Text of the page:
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A Month-by-Month Guide to Managing Your Money This Year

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Buck Starts Here

A lot of New Year's resolutions involve money and getting finances in shape — and if you made one of these promises to yourself this year or not, it's not too late to plan for a fresh financial start. Whether you want to get your finances organized, save more, spend less, get out of debt, prioritize investing, work toward retirement, or just eliminate money stress, setting ambitious but manageable monthly goals could be the key to success. Here's how to change your financial world in 12 months.


Related: 10 Strategies to Actually Keep Those Resolutions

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January

As the first month of the new year, January is the perfect time to get organized, create a budget if you don't have one already, check your credit score and report, set broad goals for the coming months, and lay the foundation for a successful financial year. Sites such as Mint.com are free to use and offer a bounty of budgeting, goal-setting, and financial organizational tools. Physical day planners, calendars, and organizers are all steeply discounted starting the moment the ball drops on New Year's Eve, so if you prefer old-school notebooks and paper over apps, they're on the discount rack right now. Finally, January is also a good time to have the often-difficult but always important money talk with your partner or spouse.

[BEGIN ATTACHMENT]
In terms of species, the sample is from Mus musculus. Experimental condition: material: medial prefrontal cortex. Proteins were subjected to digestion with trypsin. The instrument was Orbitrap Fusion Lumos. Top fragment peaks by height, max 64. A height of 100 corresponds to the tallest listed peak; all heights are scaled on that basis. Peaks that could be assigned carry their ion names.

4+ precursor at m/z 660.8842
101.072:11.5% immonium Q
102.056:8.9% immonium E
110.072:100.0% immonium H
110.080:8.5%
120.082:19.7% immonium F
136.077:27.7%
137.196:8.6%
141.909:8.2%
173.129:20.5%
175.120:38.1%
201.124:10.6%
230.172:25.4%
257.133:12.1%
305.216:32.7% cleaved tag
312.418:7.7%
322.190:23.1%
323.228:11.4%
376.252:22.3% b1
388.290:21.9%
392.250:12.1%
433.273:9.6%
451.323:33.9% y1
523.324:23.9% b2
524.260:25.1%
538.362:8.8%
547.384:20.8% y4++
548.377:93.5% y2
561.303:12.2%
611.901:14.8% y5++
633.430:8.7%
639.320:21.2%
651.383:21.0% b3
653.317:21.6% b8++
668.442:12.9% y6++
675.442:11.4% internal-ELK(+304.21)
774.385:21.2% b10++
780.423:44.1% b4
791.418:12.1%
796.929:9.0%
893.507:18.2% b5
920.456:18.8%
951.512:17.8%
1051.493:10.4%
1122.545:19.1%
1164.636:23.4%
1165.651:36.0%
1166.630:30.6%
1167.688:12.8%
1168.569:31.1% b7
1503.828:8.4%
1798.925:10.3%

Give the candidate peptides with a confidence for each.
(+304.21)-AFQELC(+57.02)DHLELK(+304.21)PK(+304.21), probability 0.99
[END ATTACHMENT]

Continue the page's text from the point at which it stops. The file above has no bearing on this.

Related: How to Save Your Marriage and Bank Account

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February

You should have received all of the documents you need to file your tax returns. You don't have to pay yet if you'll owe a bill, but if you have a refund coming, filing early will get the ball rolling on that cash coming your way — the IRS usually starts accepting returns and processing refunds in late January. Filing early will also get the black cloud of taxes out of the way and prevent surprises in April. Keep in mind that February is a great time to buy mattresses, outerwear, and chocolate, and winter in general is a smart time to buy things associated with the other side of the calendar, such as sunglasses, convertibles, bathing suits, and beach chairs.